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1 October 2008 Kin Selection, Local Competition, and Reproductive Skew
Rufus A. Johnstone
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Abstract

In a spatially structured population, limited dispersal gives rise to local relatedness, potentially favoring indiscriminate helping behavior. However, it also leads to local competition, which reduces the benefits of helping local kin. This tension has become the focus for a growing body of theoretical work. Existing models, however, have focused chiefly on the net impact of limited dispersal on cooperative or competitive effort in a homogeneous population. Here, I extend existing models of kin selection in a group-structured population to allow for asymmetries in expected fecundity and reproductive success among group members. I explore the consequent impact of limited dispersal on the evolution of helping and harming behavior, and on the degree of reproductive inequality or skew. I show that when individuals in a group differ in their expected fecundity, limited dispersal gives rise to kin selection for harming behavior on the part of more fecund individuals, and for helping behavior on the part of less fecund individuals. As a result, philopatry tends to exaggerate differences in reproductive success, and so promotes greater reproductive skew.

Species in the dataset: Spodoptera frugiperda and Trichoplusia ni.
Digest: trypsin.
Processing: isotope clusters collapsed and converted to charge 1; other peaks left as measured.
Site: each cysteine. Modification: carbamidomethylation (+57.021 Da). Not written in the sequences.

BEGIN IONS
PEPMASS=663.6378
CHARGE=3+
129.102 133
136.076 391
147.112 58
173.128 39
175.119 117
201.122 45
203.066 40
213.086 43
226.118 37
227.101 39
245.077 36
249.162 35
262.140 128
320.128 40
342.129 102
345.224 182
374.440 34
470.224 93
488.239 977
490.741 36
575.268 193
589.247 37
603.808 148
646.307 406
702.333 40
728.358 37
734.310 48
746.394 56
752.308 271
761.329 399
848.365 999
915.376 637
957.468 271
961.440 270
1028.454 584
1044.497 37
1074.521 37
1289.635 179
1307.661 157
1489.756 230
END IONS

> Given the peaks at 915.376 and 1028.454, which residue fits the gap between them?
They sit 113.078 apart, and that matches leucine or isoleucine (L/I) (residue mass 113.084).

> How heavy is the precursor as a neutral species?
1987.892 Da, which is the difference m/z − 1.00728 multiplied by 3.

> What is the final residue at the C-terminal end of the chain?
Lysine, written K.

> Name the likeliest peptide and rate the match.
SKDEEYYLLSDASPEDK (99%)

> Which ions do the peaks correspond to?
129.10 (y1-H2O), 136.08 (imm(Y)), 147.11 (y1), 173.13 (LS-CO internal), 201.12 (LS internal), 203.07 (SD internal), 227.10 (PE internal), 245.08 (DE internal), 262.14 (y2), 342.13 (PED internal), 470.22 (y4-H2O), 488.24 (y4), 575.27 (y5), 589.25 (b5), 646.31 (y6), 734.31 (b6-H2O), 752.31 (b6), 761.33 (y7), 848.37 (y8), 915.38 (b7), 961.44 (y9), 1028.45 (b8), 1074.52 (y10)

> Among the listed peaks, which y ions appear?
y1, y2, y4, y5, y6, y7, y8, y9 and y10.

Rufus A. Johnstone "Kin Selection, Local Competition, and Reproductive Skew," Evolution 62(10), 2592-2599, (1 October 2008). https://doi.org/10.1111/j.1558-5646.2008.00480.x
Received: 29 May 2008; Accepted: 16 July 2008; Published: 1 October 2008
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KEYWORDS
COOPERATION
Helping
limited dispersal
tug-of-war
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